Normally, I hate it when authors begin calling the Phantom "angel" with no provocation, since it makes no sense for Christine to fall back into a fantasy that has already been exposed as a devastating lie without some extenuating circumstances. But Bernadette actually puts work into making a psychological comment here, attempting to pull off a sort of dual personality thing; the Phantom's coma is a symbolic "death", from which he is resurrected by Christine (who, hey, gets to be a Christ figure in this novel!), and he declares upon waking that the Phantom has died and that he will henceforth be the Angel, a new and different person. That everyone seems to be fine with this after a few minutes and the world is full of butterflies and laughter stretches credulity more than a little bit, but the narrative makes it clear that Christine's use of the name stems from her belief that he now is the noble being she's always believed he could be, even if that being isn't actually divine, and his own sincere attempts at reinventing his personality make the idea of a new persona viable. Is any of it believable? No. It's written terribly and not planned very well, either. But it is a good idea. Incidentally, the name Erik is mentioned a few times (apparently the local friar christened him, which surprisingly locates his birthplace right in Paris), but he refuses to use it because of its connections to his past and to a family that didn't want him, again a thoughtful reason for the change.

 

And speaking of family, that's another interesting theme that Bernadette uses several times over the course of the novel. As many authors do, she removes Christine from the mothering role assigned her in the original novel in regards to the Phantom and instead substitutes Madame Giry. She doesn't quite go the whole hog like the Spencer musical and make Giry the Angel's actual mother, but both he and Christine begin referring to the woman as "Mother Giry" within a few pages of her introduction, and her role from then on - often peripheral, but she is around - is strictly a maternal one for the happy couple. Note that Meg is not included; she got kicked out of the book after a brief, early appearance so that Madame Giry could focus exclusively on the lovebirds, which is kind of undercutting her as a mom, but whatever. In the same vein, Christine also has a father figure in the newly introduced Dr. Joseph; Dr. Joe was a close personal friend of her father's and has apparently been taking care of her ever since his death. Again, he's merely present to provide a support net for Christine (and, by extension, her husband) so that the characters aren't alone in the world.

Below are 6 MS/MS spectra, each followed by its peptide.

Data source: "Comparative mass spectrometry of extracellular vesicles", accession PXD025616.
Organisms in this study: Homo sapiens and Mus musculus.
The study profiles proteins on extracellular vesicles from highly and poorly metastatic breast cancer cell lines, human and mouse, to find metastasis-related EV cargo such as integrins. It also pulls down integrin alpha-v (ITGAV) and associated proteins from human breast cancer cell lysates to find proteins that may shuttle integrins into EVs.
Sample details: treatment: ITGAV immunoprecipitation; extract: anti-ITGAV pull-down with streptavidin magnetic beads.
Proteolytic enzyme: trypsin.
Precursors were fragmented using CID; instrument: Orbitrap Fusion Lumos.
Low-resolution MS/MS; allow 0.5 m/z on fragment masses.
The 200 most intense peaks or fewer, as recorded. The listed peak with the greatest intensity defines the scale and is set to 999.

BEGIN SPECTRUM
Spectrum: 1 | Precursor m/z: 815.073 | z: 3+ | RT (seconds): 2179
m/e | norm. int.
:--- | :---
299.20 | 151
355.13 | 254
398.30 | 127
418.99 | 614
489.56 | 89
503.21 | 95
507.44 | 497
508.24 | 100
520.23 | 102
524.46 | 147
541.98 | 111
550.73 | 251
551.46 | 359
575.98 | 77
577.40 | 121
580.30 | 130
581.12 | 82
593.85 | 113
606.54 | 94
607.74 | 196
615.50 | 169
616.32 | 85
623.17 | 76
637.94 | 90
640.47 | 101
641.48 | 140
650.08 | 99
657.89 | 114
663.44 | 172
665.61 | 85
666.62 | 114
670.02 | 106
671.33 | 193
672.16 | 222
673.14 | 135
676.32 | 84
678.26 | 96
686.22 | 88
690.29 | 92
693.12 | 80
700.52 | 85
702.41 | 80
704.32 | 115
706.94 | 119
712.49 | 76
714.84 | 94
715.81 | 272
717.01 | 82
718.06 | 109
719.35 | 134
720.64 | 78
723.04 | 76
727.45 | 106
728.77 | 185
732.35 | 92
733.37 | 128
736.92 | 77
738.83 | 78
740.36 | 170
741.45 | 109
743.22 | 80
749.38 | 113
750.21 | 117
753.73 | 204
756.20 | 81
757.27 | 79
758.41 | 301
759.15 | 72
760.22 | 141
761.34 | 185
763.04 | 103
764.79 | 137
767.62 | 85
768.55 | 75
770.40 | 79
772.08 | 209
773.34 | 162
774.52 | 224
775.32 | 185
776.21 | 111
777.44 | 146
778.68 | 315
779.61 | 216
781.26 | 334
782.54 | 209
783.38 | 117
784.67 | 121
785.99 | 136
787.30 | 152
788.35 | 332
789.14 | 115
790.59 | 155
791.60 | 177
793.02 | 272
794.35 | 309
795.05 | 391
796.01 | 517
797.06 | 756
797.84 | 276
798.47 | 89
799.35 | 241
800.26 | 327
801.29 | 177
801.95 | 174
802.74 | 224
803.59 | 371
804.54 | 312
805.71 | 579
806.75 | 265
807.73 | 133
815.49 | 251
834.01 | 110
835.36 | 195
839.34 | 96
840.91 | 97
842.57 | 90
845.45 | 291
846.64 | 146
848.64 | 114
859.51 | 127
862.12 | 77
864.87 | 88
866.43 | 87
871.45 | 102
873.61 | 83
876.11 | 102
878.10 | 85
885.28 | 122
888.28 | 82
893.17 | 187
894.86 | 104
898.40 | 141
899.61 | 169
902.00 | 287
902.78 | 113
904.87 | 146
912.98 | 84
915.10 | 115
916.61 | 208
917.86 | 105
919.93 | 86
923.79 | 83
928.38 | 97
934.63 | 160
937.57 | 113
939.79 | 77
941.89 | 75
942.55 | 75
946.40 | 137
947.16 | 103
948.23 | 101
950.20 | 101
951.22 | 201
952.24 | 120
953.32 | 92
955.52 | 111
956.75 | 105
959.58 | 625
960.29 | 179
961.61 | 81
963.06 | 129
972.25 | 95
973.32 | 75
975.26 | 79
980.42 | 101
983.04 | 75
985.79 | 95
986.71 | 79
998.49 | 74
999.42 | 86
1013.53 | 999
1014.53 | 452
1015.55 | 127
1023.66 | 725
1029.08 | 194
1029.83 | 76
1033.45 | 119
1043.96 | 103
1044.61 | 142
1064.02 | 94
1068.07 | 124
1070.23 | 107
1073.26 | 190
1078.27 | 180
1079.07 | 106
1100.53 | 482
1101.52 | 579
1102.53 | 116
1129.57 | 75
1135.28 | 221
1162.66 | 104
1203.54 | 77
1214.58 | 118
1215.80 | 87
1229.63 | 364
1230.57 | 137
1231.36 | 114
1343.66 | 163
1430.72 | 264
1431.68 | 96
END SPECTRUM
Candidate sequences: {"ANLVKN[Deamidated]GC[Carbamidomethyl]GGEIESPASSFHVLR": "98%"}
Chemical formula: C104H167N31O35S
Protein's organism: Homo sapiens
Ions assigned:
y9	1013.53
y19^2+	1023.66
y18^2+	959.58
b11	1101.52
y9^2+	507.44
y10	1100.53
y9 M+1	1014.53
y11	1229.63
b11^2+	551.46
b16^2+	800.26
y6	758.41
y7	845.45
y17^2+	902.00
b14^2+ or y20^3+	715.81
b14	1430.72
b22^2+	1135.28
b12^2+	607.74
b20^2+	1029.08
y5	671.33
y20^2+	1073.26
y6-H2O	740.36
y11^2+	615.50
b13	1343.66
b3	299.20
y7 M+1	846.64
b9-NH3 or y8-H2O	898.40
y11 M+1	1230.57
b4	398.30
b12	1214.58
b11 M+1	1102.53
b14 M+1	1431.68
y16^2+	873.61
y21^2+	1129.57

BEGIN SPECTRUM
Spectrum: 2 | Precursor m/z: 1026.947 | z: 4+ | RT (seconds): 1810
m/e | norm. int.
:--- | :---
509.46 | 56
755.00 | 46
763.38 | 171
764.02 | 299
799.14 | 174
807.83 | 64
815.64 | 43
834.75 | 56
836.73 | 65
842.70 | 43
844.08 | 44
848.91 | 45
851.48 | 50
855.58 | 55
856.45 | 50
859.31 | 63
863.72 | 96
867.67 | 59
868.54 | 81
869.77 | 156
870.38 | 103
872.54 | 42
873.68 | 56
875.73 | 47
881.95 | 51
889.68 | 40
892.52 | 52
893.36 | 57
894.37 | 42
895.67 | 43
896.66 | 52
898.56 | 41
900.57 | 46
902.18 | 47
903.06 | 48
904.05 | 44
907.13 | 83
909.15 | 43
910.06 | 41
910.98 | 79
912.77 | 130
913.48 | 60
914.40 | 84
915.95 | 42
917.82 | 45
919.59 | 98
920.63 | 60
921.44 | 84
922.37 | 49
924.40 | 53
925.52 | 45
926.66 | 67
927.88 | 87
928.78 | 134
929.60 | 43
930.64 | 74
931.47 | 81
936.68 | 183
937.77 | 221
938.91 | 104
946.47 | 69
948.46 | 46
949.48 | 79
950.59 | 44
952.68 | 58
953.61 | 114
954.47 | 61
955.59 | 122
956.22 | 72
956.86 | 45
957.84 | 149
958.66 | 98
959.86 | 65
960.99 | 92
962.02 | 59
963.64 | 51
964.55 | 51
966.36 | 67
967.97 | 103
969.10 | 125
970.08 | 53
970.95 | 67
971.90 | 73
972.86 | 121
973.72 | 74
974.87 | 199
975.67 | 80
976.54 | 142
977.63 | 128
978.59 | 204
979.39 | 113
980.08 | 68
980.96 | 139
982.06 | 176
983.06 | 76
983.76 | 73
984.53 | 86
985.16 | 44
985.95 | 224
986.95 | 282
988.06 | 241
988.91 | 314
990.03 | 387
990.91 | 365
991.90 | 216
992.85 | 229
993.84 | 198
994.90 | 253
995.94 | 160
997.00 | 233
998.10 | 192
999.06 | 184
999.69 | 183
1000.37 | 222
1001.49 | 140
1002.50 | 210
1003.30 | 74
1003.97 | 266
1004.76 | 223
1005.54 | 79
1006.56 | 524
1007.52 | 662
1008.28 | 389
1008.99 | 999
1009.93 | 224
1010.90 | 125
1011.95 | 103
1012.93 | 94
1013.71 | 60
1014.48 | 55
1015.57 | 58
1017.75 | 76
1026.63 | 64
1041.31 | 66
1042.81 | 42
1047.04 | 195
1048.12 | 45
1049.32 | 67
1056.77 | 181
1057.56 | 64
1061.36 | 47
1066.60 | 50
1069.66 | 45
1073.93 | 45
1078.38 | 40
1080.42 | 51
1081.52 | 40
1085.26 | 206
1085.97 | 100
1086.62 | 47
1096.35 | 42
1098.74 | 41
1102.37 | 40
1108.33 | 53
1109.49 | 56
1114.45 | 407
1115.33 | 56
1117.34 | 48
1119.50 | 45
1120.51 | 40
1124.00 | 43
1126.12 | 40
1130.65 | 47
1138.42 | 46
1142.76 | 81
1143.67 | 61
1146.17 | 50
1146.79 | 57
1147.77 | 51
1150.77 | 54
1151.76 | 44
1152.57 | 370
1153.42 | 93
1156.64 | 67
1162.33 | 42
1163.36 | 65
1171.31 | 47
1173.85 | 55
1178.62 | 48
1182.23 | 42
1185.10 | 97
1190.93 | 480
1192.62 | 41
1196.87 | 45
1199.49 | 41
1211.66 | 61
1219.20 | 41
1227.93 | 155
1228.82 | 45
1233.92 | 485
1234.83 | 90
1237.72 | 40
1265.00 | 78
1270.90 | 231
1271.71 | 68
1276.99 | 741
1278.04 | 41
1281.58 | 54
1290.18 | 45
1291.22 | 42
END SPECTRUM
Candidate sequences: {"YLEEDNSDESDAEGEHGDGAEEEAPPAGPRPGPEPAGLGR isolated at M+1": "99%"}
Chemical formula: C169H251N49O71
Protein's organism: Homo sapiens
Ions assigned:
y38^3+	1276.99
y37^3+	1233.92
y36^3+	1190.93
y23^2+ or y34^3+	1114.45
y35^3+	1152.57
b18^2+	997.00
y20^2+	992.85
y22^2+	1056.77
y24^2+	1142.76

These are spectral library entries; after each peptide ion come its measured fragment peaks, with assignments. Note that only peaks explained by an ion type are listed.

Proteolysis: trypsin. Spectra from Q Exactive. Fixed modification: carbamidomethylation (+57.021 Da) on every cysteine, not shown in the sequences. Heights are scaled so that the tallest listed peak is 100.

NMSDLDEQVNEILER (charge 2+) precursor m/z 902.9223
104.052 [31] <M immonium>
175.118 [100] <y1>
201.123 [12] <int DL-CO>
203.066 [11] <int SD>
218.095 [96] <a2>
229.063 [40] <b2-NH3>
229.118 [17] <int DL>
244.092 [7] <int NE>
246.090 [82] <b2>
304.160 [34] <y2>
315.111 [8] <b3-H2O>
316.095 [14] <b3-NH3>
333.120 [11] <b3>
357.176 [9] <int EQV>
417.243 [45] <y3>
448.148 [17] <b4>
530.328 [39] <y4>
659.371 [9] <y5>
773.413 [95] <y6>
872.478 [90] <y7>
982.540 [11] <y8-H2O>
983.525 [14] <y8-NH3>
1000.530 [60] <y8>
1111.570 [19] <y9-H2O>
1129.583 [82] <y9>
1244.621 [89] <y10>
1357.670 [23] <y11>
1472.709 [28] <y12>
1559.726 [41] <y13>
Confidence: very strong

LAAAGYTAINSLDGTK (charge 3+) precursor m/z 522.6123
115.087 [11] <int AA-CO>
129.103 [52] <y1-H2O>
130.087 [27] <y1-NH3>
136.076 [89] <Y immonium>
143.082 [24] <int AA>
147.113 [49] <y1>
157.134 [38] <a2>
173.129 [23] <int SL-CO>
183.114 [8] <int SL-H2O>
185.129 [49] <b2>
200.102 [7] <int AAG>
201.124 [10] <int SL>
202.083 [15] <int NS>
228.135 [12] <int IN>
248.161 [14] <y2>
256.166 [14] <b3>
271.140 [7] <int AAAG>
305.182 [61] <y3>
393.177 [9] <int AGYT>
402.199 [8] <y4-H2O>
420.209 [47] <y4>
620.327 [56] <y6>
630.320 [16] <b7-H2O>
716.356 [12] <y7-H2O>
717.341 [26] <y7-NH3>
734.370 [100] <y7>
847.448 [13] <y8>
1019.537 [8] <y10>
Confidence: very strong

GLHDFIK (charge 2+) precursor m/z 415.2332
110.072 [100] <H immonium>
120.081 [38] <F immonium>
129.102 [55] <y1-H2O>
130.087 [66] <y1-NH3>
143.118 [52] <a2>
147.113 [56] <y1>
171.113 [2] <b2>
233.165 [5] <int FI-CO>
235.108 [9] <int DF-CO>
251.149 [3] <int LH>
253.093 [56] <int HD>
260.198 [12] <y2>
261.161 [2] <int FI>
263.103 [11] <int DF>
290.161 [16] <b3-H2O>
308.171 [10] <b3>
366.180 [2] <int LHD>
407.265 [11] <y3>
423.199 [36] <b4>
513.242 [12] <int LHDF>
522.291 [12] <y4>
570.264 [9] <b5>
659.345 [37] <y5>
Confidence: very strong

You know, a lot of authors find the idea of their protagonists forsaking society for their love terribly romantic, but they never actually write about it. Probably because living with no friends or family or connections kind of sucks and they want their protagonists to be happy. 

 

Another move, one that is brand-new in Phantom literature, is the creation of Henri, Christine's older brother. Christine is traditionally an only child, so giving her a living relation (albeit one who is exiled to Belgium for fear of getting murdered by vengeful noblemen) substantially detracts from her orphaned status. This gives her a more stable footing and allows the Angel to be the uncontested master of orphaned angst, which has more appeal from a certain dramatic standpoint than messy, complicated things like parallel characterization. Henri and his family also serve as a foil to constantly give the Angel an opportunity to mope about and soliloquize about how lovely families are and how lucky everyone but him is to have one.

 

And then, of course, there's the kid. Christine, as she is prone to doing in these versions where she bangs the Phantom, gets pregnant and has a son. It's interesting to note that that makes four out of five books that make the Phantom's offspring - and he always only has one - male, the only exception being Pettengill's novel with its stillborn girl (your call if that even counts). All the living children are sons, and they're all exactly like their father except without that inconvenient ugliness issue. I'd hazard a guess that some of this has to do with the potent virility (or at least, in modern interpretations, masculinity - and fathering sons instead of daughters is a very old “proof” of masculinity myth) symbolism surrounding the Phantom, and also with the idea that writers feel the need to give the Phantom what he wants. That is, they recreate him in miniature form but without his flaws, so that he can vicariously have the life he wanted.